THE STORY OF TETE JAUNE CACHE

Pierre Hastination or Pierre Bostonais a.k.a. Tete Jaune  (died 1828) was an Iroquois-Metis trapper, fur-trader, and explorer who worked for the Northwest Company and Hudson's Bay Company during the 18th and 19th centuries. His nickname (which means yellowhead in French) was given to him with reference to his blonde hair. The name "Bostonais" refers to his probable American origin. First Nations people applied this name to American traders ie: "Boston men" in French.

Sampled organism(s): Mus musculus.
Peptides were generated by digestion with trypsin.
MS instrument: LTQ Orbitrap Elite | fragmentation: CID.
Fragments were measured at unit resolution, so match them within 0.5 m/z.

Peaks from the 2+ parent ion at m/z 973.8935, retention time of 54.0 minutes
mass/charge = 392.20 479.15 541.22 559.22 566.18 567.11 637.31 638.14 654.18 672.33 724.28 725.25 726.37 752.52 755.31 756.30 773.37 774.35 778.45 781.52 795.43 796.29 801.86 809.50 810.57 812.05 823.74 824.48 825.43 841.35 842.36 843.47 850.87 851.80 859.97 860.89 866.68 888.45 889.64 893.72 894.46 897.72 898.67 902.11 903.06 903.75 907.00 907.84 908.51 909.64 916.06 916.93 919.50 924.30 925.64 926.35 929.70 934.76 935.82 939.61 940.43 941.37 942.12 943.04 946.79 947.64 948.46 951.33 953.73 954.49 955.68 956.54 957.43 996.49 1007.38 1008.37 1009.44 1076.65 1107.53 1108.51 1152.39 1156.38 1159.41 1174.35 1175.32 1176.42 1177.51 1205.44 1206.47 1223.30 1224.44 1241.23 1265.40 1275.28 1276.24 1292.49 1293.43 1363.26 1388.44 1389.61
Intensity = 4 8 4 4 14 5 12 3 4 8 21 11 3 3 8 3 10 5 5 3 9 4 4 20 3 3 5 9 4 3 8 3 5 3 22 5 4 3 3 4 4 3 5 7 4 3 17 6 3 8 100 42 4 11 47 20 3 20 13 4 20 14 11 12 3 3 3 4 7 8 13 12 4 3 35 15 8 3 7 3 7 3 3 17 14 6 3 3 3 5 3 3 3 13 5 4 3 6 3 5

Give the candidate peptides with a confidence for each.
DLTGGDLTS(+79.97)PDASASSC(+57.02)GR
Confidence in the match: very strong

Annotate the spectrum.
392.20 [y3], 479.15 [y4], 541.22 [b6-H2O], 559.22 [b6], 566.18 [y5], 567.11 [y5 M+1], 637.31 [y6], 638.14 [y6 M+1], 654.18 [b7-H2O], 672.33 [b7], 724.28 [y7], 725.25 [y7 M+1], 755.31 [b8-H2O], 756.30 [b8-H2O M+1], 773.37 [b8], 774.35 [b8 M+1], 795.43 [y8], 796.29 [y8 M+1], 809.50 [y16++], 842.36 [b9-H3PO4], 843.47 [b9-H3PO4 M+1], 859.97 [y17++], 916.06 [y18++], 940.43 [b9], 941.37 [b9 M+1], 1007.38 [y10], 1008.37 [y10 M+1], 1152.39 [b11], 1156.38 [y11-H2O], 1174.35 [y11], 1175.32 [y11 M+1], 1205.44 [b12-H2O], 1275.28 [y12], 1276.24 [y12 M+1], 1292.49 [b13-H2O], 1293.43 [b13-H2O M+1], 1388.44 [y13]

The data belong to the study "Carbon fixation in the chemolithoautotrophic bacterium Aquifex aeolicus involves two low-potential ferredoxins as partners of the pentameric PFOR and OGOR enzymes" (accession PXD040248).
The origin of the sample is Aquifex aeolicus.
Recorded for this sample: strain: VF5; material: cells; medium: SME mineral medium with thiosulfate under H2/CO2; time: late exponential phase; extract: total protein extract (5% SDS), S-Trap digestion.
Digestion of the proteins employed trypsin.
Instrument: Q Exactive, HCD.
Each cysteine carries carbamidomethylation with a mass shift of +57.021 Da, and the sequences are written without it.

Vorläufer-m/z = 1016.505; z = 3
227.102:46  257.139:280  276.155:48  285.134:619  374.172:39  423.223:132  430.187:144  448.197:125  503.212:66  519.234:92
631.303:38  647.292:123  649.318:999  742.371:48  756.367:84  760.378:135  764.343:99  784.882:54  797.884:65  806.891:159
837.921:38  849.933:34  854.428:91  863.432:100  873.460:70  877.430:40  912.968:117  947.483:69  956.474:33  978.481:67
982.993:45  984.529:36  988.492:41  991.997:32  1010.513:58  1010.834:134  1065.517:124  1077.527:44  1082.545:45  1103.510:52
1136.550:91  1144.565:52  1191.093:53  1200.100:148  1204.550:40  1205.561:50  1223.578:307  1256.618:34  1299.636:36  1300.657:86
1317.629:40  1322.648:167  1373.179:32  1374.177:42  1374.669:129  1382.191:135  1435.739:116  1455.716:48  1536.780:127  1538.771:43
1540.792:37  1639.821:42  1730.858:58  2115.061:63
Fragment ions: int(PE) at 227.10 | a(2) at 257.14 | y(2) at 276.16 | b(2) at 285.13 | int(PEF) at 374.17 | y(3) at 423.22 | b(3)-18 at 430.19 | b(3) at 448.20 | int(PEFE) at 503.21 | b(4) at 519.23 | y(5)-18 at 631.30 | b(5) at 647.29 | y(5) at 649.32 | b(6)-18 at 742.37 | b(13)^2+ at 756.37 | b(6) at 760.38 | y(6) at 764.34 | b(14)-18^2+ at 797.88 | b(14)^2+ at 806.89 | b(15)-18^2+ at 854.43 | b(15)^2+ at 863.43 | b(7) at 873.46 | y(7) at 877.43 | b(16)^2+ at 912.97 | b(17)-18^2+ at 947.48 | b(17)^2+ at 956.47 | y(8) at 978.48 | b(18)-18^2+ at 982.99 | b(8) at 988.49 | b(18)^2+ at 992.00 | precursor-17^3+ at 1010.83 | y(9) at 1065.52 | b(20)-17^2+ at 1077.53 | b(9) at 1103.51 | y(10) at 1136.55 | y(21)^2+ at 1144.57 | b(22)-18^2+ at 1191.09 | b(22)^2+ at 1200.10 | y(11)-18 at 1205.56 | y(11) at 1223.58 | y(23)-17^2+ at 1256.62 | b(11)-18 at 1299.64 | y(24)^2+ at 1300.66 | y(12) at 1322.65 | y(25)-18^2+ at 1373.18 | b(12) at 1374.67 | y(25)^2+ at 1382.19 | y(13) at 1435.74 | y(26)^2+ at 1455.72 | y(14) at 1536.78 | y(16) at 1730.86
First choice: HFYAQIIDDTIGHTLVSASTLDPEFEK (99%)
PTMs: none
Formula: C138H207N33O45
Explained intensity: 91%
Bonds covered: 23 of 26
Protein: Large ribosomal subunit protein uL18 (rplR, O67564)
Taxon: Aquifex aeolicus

In the early 19th century, Pierre crossed the Rocky Mountains through the pass which would later bear his name. He led a brigade of Hudson's Bay men through the same pass in December 1819 to encounter the Secwepemc people. Pierre would later move his cache from the Grand Fork of the Fraser River to a Secwepemc fishing village on the Fraser River. He and his family were killed by members of the Dunneza in 1828 near the headwaters of the Smoky River, in retaliation for Iroquois encroachment into Dunneza territory.